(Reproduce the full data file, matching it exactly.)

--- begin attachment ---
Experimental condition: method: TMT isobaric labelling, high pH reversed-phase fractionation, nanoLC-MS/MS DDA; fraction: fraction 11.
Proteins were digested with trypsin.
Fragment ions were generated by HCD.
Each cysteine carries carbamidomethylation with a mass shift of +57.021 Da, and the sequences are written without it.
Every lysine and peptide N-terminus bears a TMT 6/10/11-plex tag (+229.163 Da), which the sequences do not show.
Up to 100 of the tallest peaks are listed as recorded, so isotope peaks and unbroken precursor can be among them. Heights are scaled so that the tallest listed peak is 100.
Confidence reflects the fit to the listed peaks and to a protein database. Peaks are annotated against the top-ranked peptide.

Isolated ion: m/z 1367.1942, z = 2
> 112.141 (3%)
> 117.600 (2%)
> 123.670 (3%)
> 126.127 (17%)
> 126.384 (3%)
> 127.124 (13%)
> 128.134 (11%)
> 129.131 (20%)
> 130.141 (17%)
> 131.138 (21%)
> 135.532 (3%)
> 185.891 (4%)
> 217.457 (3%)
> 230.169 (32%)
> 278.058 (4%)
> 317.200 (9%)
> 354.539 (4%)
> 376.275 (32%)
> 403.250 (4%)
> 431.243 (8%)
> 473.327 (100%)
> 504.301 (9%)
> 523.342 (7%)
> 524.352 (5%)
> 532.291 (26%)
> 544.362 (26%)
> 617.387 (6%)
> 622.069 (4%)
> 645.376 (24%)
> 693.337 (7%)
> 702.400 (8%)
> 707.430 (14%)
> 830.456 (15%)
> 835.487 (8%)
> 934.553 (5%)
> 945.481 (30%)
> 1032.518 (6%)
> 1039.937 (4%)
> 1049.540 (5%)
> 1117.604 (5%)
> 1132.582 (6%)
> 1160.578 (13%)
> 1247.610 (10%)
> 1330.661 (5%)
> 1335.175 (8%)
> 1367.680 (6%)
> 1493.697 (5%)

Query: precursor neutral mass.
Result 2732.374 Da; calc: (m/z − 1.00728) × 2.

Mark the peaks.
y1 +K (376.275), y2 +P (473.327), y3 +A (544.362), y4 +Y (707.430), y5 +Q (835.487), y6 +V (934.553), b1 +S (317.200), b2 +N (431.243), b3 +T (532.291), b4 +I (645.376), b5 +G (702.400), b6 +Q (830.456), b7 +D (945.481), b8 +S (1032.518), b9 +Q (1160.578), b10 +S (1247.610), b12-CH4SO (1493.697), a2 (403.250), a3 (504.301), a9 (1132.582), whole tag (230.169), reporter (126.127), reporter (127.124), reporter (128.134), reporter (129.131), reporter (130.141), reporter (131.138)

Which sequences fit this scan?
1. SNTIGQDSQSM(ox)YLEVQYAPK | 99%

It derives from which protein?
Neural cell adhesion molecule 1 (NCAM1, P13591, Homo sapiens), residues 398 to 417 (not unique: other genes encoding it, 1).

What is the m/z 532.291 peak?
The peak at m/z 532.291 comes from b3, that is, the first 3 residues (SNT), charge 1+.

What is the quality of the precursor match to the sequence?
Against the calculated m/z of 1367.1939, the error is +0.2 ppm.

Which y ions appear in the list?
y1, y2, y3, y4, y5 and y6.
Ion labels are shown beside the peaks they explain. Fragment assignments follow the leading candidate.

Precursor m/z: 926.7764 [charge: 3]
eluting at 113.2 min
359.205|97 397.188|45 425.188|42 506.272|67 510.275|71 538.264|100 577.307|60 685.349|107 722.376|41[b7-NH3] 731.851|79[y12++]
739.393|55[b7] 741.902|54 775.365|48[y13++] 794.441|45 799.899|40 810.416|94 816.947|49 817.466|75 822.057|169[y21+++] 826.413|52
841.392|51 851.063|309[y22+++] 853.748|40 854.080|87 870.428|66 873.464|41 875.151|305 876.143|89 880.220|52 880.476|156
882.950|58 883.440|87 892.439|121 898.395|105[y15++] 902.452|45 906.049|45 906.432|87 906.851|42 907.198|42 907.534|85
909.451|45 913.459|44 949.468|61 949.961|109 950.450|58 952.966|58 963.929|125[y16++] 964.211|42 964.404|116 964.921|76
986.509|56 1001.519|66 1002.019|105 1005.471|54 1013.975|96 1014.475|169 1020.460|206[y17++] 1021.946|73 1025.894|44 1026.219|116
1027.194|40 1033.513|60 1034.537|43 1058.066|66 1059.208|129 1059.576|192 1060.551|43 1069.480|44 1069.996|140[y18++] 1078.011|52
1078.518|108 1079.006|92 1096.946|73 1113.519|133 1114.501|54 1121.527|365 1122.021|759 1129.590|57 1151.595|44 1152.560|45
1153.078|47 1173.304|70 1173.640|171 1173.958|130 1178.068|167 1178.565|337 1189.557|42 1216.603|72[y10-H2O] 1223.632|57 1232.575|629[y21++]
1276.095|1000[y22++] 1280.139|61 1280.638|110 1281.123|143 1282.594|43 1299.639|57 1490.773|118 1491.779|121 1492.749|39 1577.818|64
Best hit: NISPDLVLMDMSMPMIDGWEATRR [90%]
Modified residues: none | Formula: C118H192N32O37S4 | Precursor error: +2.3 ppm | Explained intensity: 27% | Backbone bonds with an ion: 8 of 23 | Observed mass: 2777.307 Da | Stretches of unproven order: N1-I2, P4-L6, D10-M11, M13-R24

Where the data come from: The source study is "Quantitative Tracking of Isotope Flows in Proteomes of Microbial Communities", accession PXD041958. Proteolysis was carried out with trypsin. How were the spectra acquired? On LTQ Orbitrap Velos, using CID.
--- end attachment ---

Experimental condition: method: TMT isobaric labelling, high pH reversed-phase fractionation, nanoLC-MS/MS DDA; fraction: fraction 11.
Proteins were digested with trypsin.
Fragment ions were generated by HCD.
Each cysteine carries carbamidomethylation with a mass shift of +57.021 Da, and the sequences are written without it.
Every lysine and peptide N-terminus bears a TMT 6/10/11-plex tag (+229.163 Da), which the sequences do not show.
Up to 100 of the tallest peaks are listed as recorded, so isotope peaks and unbroken precursor can be among them. Heights are scaled so that the tallest listed peak is 100.
Confidence reflects the fit to the listed peaks and to a protein database. Peaks are annotated against the top-ranked peptide.

Isolated ion: m/z 1367.1942, z = 2
> 112.141 (3%)
> 117.600 (2%)
> 123.670 (3%)
> 126.127 (17%)
> 126.384 (3%)
> 127.124 (13%)
> 128.134 (11%)
> 129.131 (20%)
> 130.141 (17%)
> 131.138 (21%)
> 135.532 (3%)
> 185.891 (4%)
> 217.457 (3%)
> 230.169 (32%)
> 278.058 (4%)
> 317.200 (9%)
> 354.539 (4%)
> 376.275 (32%)
> 403.250 (4%)
> 431.243 (8%)
> 473.327 (100%)
> 504.301 (9%)
> 523.342 (7%)
> 524.352 (5%)
> 532.291 (26%)
> 544.362 (26%)
> 617.387 (6%)
> 622.069 (4%)
> 645.376 (24%)
> 693.337 (7%)
> 702.400 (8%)
> 707.430 (14%)
> 830.456 (15%)
> 835.487 (8%)
> 934.553 (5%)
> 945.481 (30%)
> 1032.518 (6%)
> 1039.937 (4%)
> 1049.540 (5%)
> 1117.604 (5%)
> 1132.582 (6%)
> 1160.578 (13%)
> 1247.610 (10%)
> 1330.661 (5%)
> 1335.175 (8%)
> 1367.680 (6%)
> 1493.697 (5%)

Query: precursor neutral mass.
Result 2732.374 Da; calc: (m/z − 1.00728) × 2.

Mark the peaks.
y1 +K (376.275), y2 +P (473.327), y3 +A (544.362), y4 +Y (707.430), y5 +Q (835.487), y6 +V (934.553), b1 +S (317.200), b2 +N (431.243), b3 +T (532.291), b4 +I (645.376), b5 +G (702.400), b6 +Q (830.456), b7 +D (945.481), b8 +S (1032.518), b9 +Q (1160.578), b10 +S (1247.610), b12-CH4SO (1493.697), a2 (403.250), a3 (504.301), a9 (1132.582), whole tag (230.169), reporter (126.127), reporter (127.124), reporter (128.134), reporter (129.131), reporter (130.141), reporter (131.138)

Which sequences fit this scan?
1. SNTIGQDSQSM(ox)YLEVQYAPK | 99%

It derives from which protein?
Neural cell adhesion molecule 1 (NCAM1, P13591, Homo sapiens), residues 398 to 417 (not unique: other genes encoding it, 1).

What is the m/z 532.291 peak?
The peak at m/z 532.291 comes from b3, that is, the first 3 residues (SNT), charge 1+.

What is the quality of the precursor match to the sequence?
Against the calculated m/z of 1367.1939, the error is +0.2 ppm.

Which y ions appear in the list?
y1, y2, y3, y4, y5 and y6.
Ion labels are shown beside the peaks they explain. Fragment assignments follow the leading candidate.

Precursor m/z: 926.7764 [charge: 3]
eluting at 113.2 min
359.205|97 397.188|45 425.188|42 506.272|67 510.275|71 538.264|100 577.307|60 685.349|107 722.376|41[b7-NH3] 731.851|79[y12++]
739.393|55[b7] 741.902|54 775.365|48[y13++] 794.441|45 799.899|40 810.416|94 816.947|49 817.466|75 822.057|169[y21+++] 826.413|52
841.392|51 851.063|309[y22+++] 853.748|40 854.080|87 870.428|66 873.464|41 875.151|305 876.143|89 880.220|52 880.476|156
882.950|58 883.440|87 892.439|121 898.395|105[y15++] 902.452|45 906.049|45 906.432|87 906.851|42 907.198|42 907.534|85
909.451|45 913.459|44 949.468|61 949.961|109 950.450|58 952.966|58 963.929|125[y16++] 964.211|42 964.404|116 964.921|76
986.509|56 1001.519|66 1002.019|105 1005.471|54 1013.975|96 1014.475|169 1020.460|206[y17++] 1021.946|73 1025.894|44 1026.219|116
1027.194|40 1033.513|60 1034.537|43 1058.066|66 1059.208|129 1059.576|192 1060.551|43 1069.480|44 1069.996|140[y18++] 1078.011|52
1078.518|108 1079.006|92 1096.946|73 1113.519|133 1114.501|54 1121.527|365 1122.021|759 1129.590|57 1151.595|44 1152.560|45
1153.078|47 1173.304|70 1173.640|171 1173.958|130 1178.068|167 1178.565|337 1189.557|42 1216.603|72[y10-H2O] 1223.632|57 1232.575|629[y21++]
1276.095|1000[y22++] 1280.139|61 1280.638|110 1281.123|143 1282.594|43 1299.639|57 1490.773|118 1491.779|121 1492.749|39 1577.818|64
Best hit: NISPDLVLMDMSMPMIDGWEATRR [90%]
Modified residues: none | Formula: C118H192N32O37S4 | Precursor error: +2.3 ppm | Explained intensity: 27% | Backbone bonds with an ion: 8 of 23 | Observed mass: 2777.307 Da | Stretches of unproven order: N1-I2, P4-L6, D10-M11, M13-R24

Where the data come from: The source study is "Quantitative Tracking of Isotope Flows in Proteomes of Microbial Communities", accession PXD041958. Proteolysis was carried out with trypsin. How were the spectra acquired? On LTQ Orbitrap Velos, using CID.